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City Cycle Race (stravachaser) - Compare the cycling speed of cities



Background story

This shiny app allows to compare how fast people cycle in your city. This app uses data from strava to compare the cyclists in two cities. How is this possible? Strava is a sports tracking app. Basically whenever people cycle they can track themselves using GPS. Afterwards they will know how fast they went on their track. This is not comparable. Though, strava build in a feature called segments. These segments are tracks of any length all around the world. On each of these segments strava the users can have a virtual race. The time they needed for the segment is stored on a leaderboard. The fastest cyclist is the King of the Mountain on this segment. The data is available for everybody having a strava account via the strava API. This package ( + app) includes the data and allows to crawl it by certain features. A short summary of the data is given here:

| cities                            | 4          | 
| segments                          | 421,685    |
| segments with average speed       | 22,589     |
| Average speed per segment         | 28.76 km/h |
| Average speed per segment (men)   | 32.7 km/h  |
| Average speed per segment (women) | 23.49 km/h |
| Average length of a segment       | 2162.3 m   |
| Variables measured per segment    | 23         |

What the app can do will be shown in the next section. To read more about the process of how to get the data, just start the app on and go to the "About" section.


City Select

The app now first allows to select a city by radius and see the segments in a map. The map highlights each segment by the average speed on the segment. The city radius gets drawn into the map such that you can see how much of e.g. London you covered with 20 km radius.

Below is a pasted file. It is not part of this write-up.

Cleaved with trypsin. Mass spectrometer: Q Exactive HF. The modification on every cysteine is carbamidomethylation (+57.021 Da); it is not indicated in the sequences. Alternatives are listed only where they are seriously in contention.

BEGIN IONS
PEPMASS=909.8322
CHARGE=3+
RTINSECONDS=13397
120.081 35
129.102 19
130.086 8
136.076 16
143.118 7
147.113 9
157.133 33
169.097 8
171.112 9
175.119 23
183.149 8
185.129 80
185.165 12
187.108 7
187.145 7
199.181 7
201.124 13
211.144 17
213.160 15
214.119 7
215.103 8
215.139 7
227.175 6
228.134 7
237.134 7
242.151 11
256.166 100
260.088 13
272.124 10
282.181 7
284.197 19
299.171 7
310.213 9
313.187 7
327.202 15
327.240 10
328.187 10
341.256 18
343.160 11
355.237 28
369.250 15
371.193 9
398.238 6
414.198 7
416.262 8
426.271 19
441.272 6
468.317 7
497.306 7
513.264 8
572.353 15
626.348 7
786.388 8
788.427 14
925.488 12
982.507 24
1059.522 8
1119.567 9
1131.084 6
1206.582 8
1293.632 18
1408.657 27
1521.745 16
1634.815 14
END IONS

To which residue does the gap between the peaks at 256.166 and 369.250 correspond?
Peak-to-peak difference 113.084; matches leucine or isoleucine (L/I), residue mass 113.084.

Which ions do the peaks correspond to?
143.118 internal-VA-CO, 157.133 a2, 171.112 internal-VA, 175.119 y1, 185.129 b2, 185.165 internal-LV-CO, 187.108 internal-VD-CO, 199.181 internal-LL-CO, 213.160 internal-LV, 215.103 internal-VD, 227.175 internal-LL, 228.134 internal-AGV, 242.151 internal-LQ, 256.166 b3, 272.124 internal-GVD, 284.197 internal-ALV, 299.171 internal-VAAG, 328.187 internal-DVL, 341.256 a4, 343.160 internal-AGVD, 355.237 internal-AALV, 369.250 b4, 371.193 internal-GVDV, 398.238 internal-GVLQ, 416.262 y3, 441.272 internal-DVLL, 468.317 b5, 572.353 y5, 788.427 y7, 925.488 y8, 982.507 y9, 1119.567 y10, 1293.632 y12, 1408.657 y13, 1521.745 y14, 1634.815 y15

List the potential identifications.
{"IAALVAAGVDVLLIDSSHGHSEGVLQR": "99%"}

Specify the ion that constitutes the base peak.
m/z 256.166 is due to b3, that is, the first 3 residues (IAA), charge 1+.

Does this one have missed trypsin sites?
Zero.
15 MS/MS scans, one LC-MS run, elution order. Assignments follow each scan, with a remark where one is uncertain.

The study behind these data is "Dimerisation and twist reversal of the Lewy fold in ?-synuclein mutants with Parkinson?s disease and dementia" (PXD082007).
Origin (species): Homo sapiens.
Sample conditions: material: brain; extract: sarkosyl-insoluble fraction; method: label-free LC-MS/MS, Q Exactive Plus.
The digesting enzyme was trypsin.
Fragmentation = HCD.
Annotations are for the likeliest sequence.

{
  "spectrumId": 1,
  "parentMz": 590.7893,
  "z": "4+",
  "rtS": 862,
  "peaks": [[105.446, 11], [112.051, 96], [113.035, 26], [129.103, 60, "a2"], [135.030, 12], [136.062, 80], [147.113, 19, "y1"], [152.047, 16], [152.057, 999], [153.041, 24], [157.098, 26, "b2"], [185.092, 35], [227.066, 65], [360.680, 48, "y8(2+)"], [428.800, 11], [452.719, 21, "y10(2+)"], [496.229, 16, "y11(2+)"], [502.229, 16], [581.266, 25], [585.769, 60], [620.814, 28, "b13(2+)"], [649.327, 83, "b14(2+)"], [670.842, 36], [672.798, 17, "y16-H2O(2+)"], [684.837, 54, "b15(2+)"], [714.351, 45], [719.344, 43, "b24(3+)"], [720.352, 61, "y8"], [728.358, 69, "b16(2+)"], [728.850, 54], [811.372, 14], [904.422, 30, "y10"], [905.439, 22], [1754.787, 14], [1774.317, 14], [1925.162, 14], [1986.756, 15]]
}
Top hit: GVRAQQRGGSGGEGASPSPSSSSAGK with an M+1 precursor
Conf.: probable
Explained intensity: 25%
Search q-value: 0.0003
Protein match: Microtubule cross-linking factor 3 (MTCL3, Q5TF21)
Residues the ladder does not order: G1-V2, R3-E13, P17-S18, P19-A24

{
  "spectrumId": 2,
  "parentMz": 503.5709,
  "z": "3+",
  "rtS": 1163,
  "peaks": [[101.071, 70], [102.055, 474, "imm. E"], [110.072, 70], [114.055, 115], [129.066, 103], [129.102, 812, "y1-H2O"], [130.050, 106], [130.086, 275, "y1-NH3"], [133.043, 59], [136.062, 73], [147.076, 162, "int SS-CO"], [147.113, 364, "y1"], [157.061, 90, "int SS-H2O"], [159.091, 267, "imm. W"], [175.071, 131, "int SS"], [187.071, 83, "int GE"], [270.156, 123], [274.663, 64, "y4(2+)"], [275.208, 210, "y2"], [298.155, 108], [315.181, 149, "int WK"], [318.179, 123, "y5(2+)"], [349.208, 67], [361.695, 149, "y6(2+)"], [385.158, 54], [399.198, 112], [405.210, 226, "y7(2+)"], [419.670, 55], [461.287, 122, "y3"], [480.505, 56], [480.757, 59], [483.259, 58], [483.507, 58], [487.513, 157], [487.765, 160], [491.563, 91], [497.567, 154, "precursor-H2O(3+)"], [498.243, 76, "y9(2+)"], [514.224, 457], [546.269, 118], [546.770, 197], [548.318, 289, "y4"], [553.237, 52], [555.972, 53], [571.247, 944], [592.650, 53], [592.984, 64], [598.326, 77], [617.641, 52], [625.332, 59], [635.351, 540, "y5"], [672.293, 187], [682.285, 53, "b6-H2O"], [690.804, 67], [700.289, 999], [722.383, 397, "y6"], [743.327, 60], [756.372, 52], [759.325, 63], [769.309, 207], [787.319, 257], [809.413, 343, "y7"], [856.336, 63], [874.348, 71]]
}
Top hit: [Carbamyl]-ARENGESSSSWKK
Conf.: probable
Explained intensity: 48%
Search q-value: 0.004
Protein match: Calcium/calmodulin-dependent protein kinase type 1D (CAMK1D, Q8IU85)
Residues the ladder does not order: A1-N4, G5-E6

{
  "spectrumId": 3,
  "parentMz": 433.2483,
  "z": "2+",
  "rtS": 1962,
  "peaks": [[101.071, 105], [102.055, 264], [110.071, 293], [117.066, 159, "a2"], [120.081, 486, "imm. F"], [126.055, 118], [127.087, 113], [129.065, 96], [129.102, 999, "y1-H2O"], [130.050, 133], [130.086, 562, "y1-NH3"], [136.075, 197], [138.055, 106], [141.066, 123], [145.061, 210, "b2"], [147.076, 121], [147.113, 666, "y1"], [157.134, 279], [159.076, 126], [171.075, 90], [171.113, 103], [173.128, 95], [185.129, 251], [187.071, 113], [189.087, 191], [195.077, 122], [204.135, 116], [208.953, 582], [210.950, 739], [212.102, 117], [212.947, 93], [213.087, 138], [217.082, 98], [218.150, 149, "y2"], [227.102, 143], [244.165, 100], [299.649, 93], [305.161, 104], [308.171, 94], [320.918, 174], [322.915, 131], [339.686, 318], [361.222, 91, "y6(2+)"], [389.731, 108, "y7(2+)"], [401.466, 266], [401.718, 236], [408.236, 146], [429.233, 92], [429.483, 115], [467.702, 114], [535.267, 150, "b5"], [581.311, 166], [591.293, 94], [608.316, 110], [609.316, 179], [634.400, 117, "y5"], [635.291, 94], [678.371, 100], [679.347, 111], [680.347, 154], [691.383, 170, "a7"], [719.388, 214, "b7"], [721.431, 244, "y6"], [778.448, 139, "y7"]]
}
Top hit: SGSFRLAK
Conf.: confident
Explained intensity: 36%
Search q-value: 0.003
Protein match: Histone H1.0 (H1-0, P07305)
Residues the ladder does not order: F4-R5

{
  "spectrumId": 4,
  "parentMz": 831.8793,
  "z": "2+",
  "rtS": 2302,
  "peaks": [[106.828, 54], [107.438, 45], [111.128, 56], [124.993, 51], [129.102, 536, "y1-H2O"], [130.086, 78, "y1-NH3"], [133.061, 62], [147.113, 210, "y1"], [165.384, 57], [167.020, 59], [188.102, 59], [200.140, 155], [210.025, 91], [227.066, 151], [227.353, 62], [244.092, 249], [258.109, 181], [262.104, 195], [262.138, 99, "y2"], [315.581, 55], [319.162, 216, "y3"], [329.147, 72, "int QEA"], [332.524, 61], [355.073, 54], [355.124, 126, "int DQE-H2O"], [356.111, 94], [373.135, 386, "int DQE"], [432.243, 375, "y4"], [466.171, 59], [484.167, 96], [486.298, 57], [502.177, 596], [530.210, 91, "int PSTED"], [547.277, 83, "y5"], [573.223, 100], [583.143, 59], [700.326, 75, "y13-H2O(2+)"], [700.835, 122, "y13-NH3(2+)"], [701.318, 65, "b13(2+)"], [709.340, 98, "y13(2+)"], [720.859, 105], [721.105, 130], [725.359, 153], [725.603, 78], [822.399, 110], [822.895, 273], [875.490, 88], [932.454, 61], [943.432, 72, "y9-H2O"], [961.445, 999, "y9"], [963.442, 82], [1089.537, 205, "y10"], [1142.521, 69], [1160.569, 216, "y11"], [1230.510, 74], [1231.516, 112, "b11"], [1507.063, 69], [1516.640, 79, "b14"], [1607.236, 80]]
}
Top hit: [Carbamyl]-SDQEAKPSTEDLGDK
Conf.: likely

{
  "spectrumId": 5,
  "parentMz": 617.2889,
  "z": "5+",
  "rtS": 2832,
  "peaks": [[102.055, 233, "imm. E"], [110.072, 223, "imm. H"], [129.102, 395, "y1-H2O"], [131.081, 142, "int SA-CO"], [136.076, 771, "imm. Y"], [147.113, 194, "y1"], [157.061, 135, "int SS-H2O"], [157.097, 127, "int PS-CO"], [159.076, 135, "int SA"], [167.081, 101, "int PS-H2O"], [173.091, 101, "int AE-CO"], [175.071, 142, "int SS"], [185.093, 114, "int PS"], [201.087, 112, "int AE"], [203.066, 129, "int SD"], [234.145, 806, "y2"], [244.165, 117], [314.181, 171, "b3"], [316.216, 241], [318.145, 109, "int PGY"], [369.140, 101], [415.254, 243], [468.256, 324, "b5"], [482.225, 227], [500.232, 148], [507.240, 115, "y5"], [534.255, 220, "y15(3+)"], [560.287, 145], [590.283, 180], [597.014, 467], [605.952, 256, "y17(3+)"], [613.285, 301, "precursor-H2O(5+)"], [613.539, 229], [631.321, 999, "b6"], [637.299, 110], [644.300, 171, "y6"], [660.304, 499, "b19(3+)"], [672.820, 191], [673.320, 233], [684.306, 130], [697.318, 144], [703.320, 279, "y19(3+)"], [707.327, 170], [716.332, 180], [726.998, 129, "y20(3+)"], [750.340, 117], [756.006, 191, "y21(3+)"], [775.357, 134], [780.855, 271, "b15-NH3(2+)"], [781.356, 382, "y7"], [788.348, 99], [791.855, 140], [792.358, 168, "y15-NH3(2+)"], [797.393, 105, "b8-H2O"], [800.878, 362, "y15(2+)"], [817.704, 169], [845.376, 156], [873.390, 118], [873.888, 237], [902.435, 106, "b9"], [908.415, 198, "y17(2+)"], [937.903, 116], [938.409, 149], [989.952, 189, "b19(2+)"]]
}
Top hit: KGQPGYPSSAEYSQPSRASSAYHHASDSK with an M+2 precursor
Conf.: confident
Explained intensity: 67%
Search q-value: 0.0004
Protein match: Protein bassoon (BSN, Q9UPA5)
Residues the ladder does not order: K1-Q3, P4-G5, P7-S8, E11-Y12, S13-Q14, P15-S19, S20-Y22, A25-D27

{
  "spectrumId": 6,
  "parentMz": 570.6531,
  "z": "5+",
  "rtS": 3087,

City Select

Segment View

Every single segment on the map can be chosen and the leaderboard for the segment can be explored on STRAVA.

Segment access

Animated bars

To show that there is a race going on, the app animates all bar charts. Meaning whenever you change the Race settings of two cities some bar charts will get updated as an animation. This function was implemented as a shiny output that can be reused in other apps, too. The Javascript behind allows even sending multiple bars inside a JSON to be rendered under each other and have a maximum length of the maximum of all bars.


Just for the selection of the gender, I built an R-package to construct a candle-stick input. The package can be found under

Data Filtering with URL Parameters

The data for the race can be filtered by several parameters. Gender of Cyclists, if the speed per segment shall be calculated by average or median, length of the segments, elevation calculations, and the number of athletes per segment.

To allow storing and sharing those settings the users have a button to produce a link to the app including all their settings. If the app is called with those settings they will immediately be the default "Race Settings".

Landing Page Module

The Landing Page allows to automatically guide the user into the right place. If he wants to already change the setup of the app he/she can navigate to the "Race Settings" immediately.

Home Page

Working mobile

The app was programmed in a fully responsive way. All features work on a mobile phone.

Mobile View Mobile View

Technical stuff


The whole app was packaged to have an easy way of sharing it with others. Another reason for packaging was the amount of javascript and css going into the app that should be shared. Also, the data needed for the app can be shared inside the R-package


CSS was used to modify most input elements, even standard shiny based input elements. The "Race Setting" button was taken from shinyWidgests::dropdownButton and also modified via CSS.

CSS helped a lot to make the app responsive and let the animated bars look the way they do.


I'm a huge fan of modularization. Actually, the map and the select input are rendered twice. So I thought these have to be modules. I wanted to keep the app itself really clean. the UI function has actually just 60 lines of code thanks to modularization. I wrote an article about why and how to modularize shiny on Medium. If you are interested to go through it.

Custom shiny inputs

I used a custom shiny input for the candlestick as described in these two tutorials:


A shinyapp enabling chasing strava segments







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